Understanding Power Bills – what to look for

The four basic steps to reducing your power bills are:

4 steps_energy

You can do all of these four steps through analysing your power invoices, as these tell you how much power your organisation uses and how much money the organisation is spending on energy consumption. Once you understand what your invoices are showing, and follow the four steps above, you will be well on your way to reducing your organisation’s energy consumption.

What are the basic terms on your energy bill?

Some of the basic terms and concepts used to describe energy generation and consumption are:

energy invoice term

What is ‘Consumption’ and what are the ‘Costs’?

Energy consumption is expressed on your invoices as kilowatt hours (kWh). This is how much power you are drawing from the electricity grid. For each kWh you consume you pay Power and Water Corporation $0.232 (this is the commercial rate as at 2011. For more information on Tariff Prices go to PowerWater website)

NB: Price tariffs will vary for organisations covered under Alice Solar City customers, and will vary if you are purchasing GreenPower.

An example of energy consumption and costs is given below:

calculation example_AC

The more energy you use in your workplace the more money you will spend on your energy bills. The term ‘energy efficiency‘ means using less energy for the same outcome. For example, an inverter air conditioner running for the same period quoted in the example above will cost approximately 30% less on your energy bills. Refer to COOLmob’s other fact sheets for more energy savings ideas.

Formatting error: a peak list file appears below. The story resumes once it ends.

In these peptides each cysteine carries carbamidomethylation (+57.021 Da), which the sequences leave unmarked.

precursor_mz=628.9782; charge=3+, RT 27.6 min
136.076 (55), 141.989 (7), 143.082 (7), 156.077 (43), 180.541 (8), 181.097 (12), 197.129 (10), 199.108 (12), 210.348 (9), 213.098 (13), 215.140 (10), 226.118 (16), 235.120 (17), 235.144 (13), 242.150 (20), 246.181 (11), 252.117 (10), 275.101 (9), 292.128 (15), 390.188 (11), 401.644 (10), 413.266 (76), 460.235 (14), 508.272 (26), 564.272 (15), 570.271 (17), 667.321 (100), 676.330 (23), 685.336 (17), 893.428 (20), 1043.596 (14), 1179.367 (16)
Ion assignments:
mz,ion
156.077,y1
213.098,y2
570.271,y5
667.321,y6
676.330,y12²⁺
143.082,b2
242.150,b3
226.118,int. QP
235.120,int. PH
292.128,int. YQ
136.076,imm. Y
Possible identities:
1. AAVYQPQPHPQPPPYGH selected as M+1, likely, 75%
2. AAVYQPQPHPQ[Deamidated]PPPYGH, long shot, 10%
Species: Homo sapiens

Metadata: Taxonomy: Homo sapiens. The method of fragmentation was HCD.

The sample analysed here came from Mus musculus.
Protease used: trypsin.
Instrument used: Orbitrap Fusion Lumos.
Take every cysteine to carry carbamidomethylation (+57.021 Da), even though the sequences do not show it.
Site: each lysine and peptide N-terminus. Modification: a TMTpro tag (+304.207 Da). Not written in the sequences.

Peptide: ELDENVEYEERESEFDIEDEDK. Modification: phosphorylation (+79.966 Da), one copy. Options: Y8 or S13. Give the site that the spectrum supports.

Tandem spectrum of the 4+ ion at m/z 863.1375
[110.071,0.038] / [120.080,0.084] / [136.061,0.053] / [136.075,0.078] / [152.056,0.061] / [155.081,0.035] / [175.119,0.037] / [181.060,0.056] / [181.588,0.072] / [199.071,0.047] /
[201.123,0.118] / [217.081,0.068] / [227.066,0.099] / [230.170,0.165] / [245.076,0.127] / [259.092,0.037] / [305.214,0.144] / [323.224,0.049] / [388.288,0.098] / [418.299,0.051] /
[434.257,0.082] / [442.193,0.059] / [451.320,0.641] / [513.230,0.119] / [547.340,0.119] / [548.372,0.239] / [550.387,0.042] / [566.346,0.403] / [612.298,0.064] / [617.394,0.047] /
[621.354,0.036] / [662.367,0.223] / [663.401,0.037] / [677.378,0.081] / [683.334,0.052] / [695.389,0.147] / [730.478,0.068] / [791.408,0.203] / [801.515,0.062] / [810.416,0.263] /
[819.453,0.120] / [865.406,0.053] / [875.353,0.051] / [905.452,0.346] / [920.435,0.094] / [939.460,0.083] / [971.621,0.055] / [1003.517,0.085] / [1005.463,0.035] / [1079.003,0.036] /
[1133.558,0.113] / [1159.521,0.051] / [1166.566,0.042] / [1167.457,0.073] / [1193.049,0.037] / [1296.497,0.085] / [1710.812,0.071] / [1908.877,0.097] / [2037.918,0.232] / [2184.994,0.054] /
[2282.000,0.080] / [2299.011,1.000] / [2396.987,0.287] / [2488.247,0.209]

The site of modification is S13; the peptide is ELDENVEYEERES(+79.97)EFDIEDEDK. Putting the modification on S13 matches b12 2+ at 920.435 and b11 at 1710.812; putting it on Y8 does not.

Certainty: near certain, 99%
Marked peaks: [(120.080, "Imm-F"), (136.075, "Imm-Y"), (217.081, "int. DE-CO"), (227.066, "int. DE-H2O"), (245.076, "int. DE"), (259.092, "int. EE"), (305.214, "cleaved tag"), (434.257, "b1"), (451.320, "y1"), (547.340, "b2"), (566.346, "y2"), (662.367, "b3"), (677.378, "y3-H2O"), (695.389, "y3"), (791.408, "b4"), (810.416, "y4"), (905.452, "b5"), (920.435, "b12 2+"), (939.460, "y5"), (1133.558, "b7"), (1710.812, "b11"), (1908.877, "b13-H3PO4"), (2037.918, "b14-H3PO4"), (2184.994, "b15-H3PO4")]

What to look for on your invoice – Electricity Daily Average Graph pg. 1

On the first page of your organisation’s PowerWater invoice you will see the following graph (click on the image to see a larger version)

electricity daily use

This graph gives you information on:

  • your current daily consumption;
  • the daily consumption on your last invoice;
  • the daily consumption in the same period in the previous year;
  • the daily average consumption compared to the regional daily average consumption;
  • the amount of greenhouse gas emissions that were produced as a result of your electricity consumption.

You will see fluctuations between adjacent graphs as they are issued in different seasons. For instance, electricity consumption usually increases around October and remains high until around March, depending on how hard your air conditioner has to work. Consumption can be drastically reduced if air conditioning is used less during the dry season.

Check for:

Look for sharp increases or decreases between years, for example is the red circle (i.e. the current energy consumption) considerably higher or lower than the blue circle (i.e. the energy consumption in the same period during the previous year)? If YES, get your colleagues together and ask:

  • Was this year hotter than last year (and as a consequence the air conditioning was used more frequently)
  • Were more people working on the weekends, or after hours this year?
  • Are there more staff in the office this year?
  • Are there more computers or appliances running this year?
  • Was the room left unsealed this year while the air conditioners were in use?
  • Does the air conditioner need servicing?